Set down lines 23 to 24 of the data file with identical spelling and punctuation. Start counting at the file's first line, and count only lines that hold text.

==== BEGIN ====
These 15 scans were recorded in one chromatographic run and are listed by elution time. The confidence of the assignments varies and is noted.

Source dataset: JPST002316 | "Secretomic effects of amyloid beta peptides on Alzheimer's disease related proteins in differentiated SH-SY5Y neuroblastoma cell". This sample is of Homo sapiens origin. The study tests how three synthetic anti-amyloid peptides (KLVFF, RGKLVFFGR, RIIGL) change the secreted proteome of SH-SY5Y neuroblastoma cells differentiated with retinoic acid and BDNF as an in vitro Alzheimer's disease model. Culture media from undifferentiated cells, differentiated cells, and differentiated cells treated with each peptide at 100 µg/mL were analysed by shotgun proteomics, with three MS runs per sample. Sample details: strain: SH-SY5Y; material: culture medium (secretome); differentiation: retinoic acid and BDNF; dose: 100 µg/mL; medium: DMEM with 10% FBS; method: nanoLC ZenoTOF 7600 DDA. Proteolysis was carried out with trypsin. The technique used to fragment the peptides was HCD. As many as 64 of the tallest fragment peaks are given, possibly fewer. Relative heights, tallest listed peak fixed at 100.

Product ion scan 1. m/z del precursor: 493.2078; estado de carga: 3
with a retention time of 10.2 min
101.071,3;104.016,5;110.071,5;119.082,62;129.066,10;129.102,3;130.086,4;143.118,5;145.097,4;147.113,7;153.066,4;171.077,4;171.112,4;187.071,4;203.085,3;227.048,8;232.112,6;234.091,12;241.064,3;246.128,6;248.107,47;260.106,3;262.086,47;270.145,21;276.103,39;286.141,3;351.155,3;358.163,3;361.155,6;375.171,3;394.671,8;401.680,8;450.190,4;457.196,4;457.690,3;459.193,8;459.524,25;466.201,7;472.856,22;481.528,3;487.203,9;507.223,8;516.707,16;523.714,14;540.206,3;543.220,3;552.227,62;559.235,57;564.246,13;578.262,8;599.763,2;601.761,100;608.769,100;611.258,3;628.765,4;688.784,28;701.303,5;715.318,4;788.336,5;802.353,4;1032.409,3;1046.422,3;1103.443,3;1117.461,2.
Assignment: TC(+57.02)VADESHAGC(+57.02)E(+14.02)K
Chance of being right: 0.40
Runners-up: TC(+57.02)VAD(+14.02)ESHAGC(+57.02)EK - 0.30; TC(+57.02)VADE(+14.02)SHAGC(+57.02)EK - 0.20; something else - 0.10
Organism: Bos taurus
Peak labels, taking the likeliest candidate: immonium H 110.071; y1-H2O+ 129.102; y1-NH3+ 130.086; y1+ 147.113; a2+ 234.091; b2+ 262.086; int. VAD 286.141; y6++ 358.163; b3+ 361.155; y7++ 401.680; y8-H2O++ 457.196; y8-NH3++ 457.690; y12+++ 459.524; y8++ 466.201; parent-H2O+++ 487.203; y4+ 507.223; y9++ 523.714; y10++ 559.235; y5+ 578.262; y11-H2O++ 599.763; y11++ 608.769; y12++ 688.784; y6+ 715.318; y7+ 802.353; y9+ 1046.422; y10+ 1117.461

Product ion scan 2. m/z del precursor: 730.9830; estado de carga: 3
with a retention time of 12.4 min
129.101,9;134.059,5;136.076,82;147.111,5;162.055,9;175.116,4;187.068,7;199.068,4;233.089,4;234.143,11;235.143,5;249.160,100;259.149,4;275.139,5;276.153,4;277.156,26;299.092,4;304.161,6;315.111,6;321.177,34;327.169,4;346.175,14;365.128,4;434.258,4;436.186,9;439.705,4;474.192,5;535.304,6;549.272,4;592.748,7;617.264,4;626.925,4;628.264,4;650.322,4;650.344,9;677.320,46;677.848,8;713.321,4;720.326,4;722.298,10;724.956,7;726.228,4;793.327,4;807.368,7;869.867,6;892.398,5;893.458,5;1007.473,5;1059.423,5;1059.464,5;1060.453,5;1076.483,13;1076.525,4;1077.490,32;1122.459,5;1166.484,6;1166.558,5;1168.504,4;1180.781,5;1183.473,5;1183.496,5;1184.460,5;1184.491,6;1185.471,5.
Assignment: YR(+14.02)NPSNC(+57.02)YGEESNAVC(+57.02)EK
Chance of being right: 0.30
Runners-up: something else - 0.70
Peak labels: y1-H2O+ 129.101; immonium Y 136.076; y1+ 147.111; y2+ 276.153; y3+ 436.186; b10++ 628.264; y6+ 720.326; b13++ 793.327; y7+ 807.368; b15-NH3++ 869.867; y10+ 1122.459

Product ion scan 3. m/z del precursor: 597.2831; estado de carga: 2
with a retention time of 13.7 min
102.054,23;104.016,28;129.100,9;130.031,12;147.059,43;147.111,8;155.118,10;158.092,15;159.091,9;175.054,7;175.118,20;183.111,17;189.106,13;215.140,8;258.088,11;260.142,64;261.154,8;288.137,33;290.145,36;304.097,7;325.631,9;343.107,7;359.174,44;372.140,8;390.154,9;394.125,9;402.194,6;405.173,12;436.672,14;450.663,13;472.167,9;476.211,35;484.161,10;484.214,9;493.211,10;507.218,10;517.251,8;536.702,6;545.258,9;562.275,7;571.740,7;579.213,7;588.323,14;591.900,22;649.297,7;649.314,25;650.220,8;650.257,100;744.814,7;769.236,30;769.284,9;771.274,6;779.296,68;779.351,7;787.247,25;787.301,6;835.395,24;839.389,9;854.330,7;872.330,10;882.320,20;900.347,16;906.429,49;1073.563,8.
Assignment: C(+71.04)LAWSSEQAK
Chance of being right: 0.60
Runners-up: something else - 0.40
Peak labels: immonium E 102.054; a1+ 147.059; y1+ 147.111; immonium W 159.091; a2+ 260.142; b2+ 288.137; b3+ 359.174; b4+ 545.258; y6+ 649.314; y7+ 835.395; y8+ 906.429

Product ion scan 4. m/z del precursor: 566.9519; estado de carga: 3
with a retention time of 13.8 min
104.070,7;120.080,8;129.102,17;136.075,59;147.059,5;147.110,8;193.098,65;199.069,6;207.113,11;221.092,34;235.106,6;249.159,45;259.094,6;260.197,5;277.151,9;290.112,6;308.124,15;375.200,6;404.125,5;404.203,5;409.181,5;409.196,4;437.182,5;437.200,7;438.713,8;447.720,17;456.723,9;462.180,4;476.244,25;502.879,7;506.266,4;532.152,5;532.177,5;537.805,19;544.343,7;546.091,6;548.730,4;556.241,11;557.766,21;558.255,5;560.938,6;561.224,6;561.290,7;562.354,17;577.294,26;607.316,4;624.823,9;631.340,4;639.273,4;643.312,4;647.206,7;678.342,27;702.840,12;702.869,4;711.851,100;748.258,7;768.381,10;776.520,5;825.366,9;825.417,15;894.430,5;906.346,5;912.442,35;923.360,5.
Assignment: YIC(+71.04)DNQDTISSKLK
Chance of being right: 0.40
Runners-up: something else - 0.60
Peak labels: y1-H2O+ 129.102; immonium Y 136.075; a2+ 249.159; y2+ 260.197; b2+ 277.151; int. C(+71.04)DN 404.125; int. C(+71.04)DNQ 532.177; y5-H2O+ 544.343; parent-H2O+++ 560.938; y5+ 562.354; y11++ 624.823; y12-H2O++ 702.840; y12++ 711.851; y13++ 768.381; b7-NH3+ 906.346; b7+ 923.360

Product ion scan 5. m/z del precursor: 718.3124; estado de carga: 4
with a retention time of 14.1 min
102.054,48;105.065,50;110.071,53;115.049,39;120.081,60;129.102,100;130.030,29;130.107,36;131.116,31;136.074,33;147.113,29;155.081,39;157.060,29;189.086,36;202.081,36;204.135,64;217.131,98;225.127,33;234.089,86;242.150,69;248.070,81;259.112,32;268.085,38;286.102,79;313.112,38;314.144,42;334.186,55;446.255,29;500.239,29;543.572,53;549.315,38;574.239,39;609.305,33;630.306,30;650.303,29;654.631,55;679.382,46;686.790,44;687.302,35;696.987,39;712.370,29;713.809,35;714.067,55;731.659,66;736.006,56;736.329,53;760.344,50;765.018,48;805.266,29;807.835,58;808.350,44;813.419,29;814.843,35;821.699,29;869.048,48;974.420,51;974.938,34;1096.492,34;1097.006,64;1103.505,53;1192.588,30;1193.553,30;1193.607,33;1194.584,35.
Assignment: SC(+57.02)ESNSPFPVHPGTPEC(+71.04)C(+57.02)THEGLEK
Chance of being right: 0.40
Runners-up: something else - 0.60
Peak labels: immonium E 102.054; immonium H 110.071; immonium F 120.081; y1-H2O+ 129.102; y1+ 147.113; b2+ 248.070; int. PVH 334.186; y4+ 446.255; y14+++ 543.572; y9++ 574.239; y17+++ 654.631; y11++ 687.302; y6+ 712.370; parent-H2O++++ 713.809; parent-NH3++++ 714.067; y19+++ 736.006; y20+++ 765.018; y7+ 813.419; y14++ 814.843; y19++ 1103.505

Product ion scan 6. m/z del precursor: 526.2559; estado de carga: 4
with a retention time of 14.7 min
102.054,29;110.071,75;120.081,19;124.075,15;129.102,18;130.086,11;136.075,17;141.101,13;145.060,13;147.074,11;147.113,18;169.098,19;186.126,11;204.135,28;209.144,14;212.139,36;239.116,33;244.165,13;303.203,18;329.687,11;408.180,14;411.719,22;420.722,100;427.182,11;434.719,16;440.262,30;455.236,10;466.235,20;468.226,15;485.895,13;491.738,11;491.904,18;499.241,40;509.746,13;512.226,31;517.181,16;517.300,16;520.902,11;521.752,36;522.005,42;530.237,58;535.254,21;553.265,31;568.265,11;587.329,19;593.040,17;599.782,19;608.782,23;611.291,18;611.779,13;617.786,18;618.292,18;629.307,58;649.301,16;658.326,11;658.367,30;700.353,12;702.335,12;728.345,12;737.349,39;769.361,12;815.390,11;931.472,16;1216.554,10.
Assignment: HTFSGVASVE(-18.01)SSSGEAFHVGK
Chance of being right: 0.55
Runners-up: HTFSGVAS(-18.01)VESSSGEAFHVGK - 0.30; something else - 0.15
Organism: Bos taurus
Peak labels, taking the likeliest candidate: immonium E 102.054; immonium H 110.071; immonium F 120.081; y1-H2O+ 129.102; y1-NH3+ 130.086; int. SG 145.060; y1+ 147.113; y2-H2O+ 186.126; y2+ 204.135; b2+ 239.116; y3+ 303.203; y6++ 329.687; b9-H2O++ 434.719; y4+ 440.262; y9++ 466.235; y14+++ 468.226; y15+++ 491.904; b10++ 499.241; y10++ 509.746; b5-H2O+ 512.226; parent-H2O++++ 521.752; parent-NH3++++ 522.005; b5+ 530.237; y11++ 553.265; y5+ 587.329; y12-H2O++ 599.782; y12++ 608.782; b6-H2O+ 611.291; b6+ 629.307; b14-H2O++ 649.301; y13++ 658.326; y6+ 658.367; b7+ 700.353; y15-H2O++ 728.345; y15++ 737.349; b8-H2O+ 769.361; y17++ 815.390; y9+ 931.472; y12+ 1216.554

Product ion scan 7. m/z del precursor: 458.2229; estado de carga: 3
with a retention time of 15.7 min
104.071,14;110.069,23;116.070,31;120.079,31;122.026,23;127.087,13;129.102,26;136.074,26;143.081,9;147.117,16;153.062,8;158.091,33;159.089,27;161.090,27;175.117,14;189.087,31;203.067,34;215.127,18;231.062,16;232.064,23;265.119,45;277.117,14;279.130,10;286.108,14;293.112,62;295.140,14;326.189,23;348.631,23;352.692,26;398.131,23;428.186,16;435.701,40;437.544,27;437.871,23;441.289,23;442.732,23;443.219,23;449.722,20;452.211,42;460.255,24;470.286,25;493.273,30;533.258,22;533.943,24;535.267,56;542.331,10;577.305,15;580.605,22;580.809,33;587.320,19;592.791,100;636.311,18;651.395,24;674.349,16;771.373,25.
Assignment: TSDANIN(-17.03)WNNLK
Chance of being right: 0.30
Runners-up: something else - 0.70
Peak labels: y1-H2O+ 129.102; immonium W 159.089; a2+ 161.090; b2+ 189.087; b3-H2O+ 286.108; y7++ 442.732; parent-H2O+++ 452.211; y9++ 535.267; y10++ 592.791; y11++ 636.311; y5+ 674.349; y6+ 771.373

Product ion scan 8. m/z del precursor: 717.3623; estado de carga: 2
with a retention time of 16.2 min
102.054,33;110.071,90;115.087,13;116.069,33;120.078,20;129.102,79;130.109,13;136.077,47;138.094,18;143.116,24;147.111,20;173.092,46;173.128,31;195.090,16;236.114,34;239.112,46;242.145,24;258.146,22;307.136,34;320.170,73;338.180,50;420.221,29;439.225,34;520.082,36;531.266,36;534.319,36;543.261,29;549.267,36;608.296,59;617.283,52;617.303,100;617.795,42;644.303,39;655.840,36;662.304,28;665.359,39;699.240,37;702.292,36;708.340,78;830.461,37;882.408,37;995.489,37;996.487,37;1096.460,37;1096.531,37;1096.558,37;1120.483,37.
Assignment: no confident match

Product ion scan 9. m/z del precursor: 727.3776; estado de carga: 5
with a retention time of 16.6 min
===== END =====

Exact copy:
Runners-up: something else - 0.40
Peak labels: immonium E 102.054; a1+ 147.059; y1+ 147.111; immonium W 159.091; a2+ 260.142; b2+ 288.137; b3+ 359.174; b4+ 545.258; y6+ 649.314; y7+ 835.395; y8+ 906.429